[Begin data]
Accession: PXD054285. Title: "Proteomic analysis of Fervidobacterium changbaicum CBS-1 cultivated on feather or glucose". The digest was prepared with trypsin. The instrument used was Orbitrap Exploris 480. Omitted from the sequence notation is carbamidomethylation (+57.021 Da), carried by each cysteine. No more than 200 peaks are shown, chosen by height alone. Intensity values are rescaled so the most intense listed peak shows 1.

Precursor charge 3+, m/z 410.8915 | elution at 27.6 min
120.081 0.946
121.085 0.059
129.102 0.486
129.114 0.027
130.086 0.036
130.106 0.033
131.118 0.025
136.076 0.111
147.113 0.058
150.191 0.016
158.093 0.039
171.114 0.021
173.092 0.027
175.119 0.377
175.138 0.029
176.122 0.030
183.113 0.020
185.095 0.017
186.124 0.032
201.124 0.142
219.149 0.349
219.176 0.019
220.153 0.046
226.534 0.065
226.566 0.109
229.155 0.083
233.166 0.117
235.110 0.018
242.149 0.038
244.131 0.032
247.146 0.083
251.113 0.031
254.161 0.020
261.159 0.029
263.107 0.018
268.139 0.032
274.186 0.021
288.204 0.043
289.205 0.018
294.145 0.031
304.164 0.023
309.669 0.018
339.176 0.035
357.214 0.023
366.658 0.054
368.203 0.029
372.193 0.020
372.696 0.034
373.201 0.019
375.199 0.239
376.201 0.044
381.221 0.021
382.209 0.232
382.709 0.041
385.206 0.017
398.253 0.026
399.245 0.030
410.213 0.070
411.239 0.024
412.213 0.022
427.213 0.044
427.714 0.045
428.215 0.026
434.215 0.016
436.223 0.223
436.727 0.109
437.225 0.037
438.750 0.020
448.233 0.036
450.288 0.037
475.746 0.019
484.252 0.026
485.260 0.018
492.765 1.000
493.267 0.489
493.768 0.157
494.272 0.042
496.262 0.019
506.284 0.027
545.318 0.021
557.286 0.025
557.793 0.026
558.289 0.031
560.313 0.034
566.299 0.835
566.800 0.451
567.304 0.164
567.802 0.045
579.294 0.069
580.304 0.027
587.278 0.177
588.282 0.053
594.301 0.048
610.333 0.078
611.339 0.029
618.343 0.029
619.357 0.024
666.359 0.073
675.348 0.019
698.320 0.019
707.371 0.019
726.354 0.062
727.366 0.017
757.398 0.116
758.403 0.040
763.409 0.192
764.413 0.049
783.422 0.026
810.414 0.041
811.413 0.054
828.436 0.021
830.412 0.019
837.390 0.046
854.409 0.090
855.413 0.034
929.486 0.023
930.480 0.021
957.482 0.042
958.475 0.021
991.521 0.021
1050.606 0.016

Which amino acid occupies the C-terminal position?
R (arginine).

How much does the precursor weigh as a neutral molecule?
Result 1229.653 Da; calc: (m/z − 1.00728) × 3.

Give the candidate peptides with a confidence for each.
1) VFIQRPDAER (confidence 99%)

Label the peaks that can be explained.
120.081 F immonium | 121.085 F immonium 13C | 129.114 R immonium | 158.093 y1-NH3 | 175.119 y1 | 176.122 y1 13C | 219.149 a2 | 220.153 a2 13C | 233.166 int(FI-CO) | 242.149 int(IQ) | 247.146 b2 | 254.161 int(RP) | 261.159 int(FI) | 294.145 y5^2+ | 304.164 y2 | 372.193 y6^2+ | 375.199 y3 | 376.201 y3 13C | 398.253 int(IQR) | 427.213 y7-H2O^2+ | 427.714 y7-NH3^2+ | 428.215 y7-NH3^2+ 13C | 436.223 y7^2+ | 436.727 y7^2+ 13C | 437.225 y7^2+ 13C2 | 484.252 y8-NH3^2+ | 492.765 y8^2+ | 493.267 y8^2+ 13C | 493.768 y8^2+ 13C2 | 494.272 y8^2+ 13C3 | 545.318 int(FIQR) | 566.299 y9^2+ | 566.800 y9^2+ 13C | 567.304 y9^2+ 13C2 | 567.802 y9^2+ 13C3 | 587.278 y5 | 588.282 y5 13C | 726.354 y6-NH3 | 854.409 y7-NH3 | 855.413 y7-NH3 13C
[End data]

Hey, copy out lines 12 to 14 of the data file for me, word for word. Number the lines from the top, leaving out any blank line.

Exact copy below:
150.191 0.016
158.093 0.039
171.114 0.021